Band of IDF vets rock out to overcome traumatic past

Band of IDF vets rock out to overcome traumatic past

Israeli group Nine Lives, whose PTSD sufferers find a form of therapy through their music, launches first album on iTunes

Members of the Israeli band Nine Lives play their song "Haruach (the spirit)" (screen capture: YouTube)
Members of the Israeli band Nine Lives play their song "Haruach (the spirit)" (screen capture: YouTube)

A unique Israeli band has brought together nine former IDF soldiers who were injured during their military service, and who all suffer from varying degrees of post-traumatic stress disorder. Their music affords them an avenue to express their difficulties and cope with their past.

The members of Nine Lives met through an organization that helps soldiers recovering from injuries and PTSD. The band was formed six years ago and has now released its first full album on iTunes.

Each band member has a harrowing tale to tell.

Raz Hagag (vocals and guitar) served in the Beaufort base in southern Lebanon — immortalized in the Academy Award nominated Israeli film of the same name — during the last days of Israel’s presence there in 2000. He had just finished guard duty at his post when an anti-tank missile hit the post, killing one of his friends Tzahi Itah, the last soldier killed before the pullout.

“There are days when in my mind I’m there,” he told Channel 2 in an interview broadcast Friday night. “I couldn’t help him.”

After he left the service Hagag had difficulties adjusting. “There was a great loneliness,” he said. “A huge loneliness for me with these thoughts. I didn’t dare to speak about it with anyone either.”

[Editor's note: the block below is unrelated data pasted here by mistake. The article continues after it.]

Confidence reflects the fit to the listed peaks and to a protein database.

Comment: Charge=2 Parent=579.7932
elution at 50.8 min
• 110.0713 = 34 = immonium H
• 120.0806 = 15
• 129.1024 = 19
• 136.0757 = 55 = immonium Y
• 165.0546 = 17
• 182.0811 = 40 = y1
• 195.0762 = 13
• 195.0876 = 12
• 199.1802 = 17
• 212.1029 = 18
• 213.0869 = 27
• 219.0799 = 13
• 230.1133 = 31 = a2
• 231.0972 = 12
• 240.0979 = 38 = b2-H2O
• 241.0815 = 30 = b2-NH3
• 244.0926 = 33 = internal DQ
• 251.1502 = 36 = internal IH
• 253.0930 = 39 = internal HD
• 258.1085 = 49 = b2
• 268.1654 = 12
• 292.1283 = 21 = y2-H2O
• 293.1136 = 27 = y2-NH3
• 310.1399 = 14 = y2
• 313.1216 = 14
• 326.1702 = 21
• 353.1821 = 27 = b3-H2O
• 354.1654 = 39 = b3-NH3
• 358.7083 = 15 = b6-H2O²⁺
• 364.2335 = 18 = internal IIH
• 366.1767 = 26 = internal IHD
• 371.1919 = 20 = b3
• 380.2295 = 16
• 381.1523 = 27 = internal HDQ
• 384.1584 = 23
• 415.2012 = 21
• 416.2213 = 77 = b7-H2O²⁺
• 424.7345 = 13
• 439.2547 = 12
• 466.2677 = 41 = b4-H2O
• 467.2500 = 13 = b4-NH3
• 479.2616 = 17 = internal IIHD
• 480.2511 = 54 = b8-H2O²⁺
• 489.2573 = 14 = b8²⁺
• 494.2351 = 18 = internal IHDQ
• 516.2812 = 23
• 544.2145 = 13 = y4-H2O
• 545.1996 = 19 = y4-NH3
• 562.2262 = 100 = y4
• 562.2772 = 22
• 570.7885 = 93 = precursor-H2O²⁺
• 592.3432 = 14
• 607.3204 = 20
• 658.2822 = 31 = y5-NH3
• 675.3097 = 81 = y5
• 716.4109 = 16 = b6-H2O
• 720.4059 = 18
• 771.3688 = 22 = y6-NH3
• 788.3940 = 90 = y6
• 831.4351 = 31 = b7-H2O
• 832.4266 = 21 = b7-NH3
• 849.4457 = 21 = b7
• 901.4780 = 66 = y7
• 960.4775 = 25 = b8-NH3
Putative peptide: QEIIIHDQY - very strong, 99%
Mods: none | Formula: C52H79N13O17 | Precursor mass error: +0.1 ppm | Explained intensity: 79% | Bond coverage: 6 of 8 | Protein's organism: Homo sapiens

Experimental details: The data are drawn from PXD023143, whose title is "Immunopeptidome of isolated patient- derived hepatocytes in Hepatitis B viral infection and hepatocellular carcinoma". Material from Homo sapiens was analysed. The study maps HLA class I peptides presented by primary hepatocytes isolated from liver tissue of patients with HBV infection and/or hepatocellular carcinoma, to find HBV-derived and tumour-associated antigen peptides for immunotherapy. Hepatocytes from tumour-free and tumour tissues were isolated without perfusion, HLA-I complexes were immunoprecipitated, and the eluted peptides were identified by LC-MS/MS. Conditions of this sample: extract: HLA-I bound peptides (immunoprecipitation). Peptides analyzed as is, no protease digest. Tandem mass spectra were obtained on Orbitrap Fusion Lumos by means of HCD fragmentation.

“Music holds quiet within,” Hagag said. “When you’re playing your head doesn’t wander in other directions. It’s [focused on] the music.”

Matan Benayahu (vocals) was hit with 14 bullets when his army vehicle was attacked on a road outside Hebron in the late 1990s.

“I wasn’t sure if was alive or dead. I was reminded that I was alive when another bullet hit me,” he recounted. “I wouldn’t give up on this experience. I wouldn’t want it to pass or go away or to not have happened. I’d go again and go through everything I went through.”

“As far as I’m concerned I was given my life as a gift then. I was reborn,” Benayahu said.

Shlomi Gvili (bass) was seriously injured in 2004 when militants attacked the Morag outpost in the Gaza Strip. A mortar shell fell near Gvili, sending him flying through the air.

“I raised my head, saw that I was badly injured,” he remembered. “I saw my legs full of holes. I saw that two of my fingers had been blown off.”

It took 16 surgeries and an entire year to get him walking again. He suffered from lengthy bouts of sleeplessness, and says he often imagines seeing “bad things happen” around him – a terrible car crash as he drives, or a missile exploding nearby.

Today, he plays the bass guitar for the band, using only the thumb on his injured left hand to press the strings on the fretboard.

“I have three main medicines in life,” he said with a smile. “My wife, Sivan, the recording studio (where he works), and the band.”

The lyrics of some the band’s songs capture the psychological pain they suffer.

“The last war scarred me/But to your eyes it is transparent,” goes one of Nine Lives’ songs. “My body is still whole/But my heart is crippled.”

Another laments: “Today I woke up crazy/Good luck explaining to the world why you’re angry/When you don’t even understand it yourself.”

The band members were complete strangers when they started working together. Now a sort of camaraderie has developed.

“Nine Lives is an anchor in our confused world. An island of sanity,” the band says on its album cover. “It is a means to convey and share that which cannot be explained and cannot be understood.”

Asked if they were a band just before its big break or a musical support group, one member joked: “We’re a support group just before its big break.”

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